Diane Sullivan ’84: The Litigator

Diane Sullivan ’84: The Litigator

by Meredith Guinness

When Diane Sullivan ’84 was a student at John P. Stevens High School in Edison, N.J., an advisor told her she should consider Fairfield University for college. It wasn’t far from home and it had a beautiful campus, so she applied and majored in politics.

Four years later when she was considering life after graduation, her best friend, Regina Pizzonia Watson, was going to law school, so Sullivan applied, too, and ended up with a J.D. from the University of Pennsylvania.

Recently told she’s easily led, Sullivan let out a hearty laugh. “It’s true! Good thing I had good advisors,” she said.

They were advisors who knew Sullivan well. Since leaving UPenn in 1987, she has forged a law career many attorneys only dream of: A partner in the litigation department at prestigious Weil, Gotschal & Manges LLP, specializing in complex commercial disputes, class actions, consumer fraud, product liability, mass torts, and life sciences matters.

And is she good at what she does? Ask those who follow the near-blood sport world of high-profile corporate cases. In naming her one of five finalists for 2012 “Litigator of the Year,” The American Lawyer said Sullivan “isn’t a hired gun; she’s more like a hired bazooka repeatedly parachuting into high-stakes cases leading up to trial and securing victories.”

The National Law Journal selected her as one of 10 litigators in the nation “at the top of their game,” and has featured her jury verdicts as “Top Defense Verdicts of the Year” in 2011, 2006, 2005, and 2002.

Chambers USA called her “a top choice in bet-the-company litigation.” Law360 selected her as a 2011 “MVP” for major litigation success. Her peers named her to the 2010 and 2011 editions of The Best Lawyer in America and she has been chosen as one of the 500 leading lawyers in America for five year running in the aptly named LawDragon.

Sullivan was the lead counsel for a 2010 defense verdict for AstraZeneca involving the prescription drug Seroquel and has led much-watched cases for Merck and Schering-Plough. In 2005, she secured a first, game-changing trial victory for Merck in the legal battle over Vioxx, a victory named among the top defense wins of the year by both The National Law Journal and InsideCounsel.

“I have tried cases all over the country,” Sullivan said. “It’s exciting, and it does refresh your belief in the jury system, in fairness.”

In 2008, Sullivan co-wrote an article for The National Law Journal, considering her place as a defender of successful corporations. “Jurors…will believe that it would be easy for a big company to just pay some money to an individual plaintiff,” she wrote, saying the attorney’s job is to explain to the jury why the case is not about money, but what is right and wrong. “The attorney should empower the jurors with the belief that the values they embrace in finding for her client are consistent with their values and are more important than awarding money to the plaintiff.”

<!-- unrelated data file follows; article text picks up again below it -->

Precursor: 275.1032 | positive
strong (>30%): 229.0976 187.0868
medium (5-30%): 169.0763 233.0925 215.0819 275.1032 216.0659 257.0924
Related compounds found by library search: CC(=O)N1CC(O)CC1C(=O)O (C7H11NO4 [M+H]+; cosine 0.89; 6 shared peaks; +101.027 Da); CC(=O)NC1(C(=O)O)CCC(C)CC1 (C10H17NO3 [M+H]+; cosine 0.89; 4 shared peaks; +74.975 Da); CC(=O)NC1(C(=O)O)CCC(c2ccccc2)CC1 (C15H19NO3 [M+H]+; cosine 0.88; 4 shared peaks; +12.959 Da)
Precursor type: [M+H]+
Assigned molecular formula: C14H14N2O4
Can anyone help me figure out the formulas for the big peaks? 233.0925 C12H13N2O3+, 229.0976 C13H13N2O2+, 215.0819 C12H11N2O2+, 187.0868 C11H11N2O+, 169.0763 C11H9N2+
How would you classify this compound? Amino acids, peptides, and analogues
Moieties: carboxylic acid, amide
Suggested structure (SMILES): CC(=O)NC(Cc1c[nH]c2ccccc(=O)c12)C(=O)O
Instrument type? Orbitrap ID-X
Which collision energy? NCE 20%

Sullivan said Fairfield was, in part, responsible for her learning how to take in a whole situation before making snap decisions, how to look for truth.

She also appreciated the lively discussions with classmates, playing tennis with a Jesuit, and her former professors, such as Drs. Kevin Cassidy and Alan Katz, and the late Dr. John Orman. “It was the personal attention,” she said. “They took time out to meet you and get to know you. There was a sense of community there, a striving for excellence in what you do and in giving back to the community.”

Sullivan continues that work at Weil, which requires its attorneys to complete at least 50 hours of pro bono work a year. Most do much more than that, she said. Sullivan counts working to make sure children with disabilities were afforded appropriate lesson plans in school as some of her most rewarding work to date.

It’s the kind of thing she dreamed of when she was living with friends in a big yellow house on Fairfield Beach, one she’s often reminded of when she joined her sisters, her nieces and nephews, and her husband, Bill Ricigliano, at her own home on Long Beach Island, N.J.

“I remember thinking, ‘I hope this isn’t the last time I have beachfront property!’” she said. “I loved it.”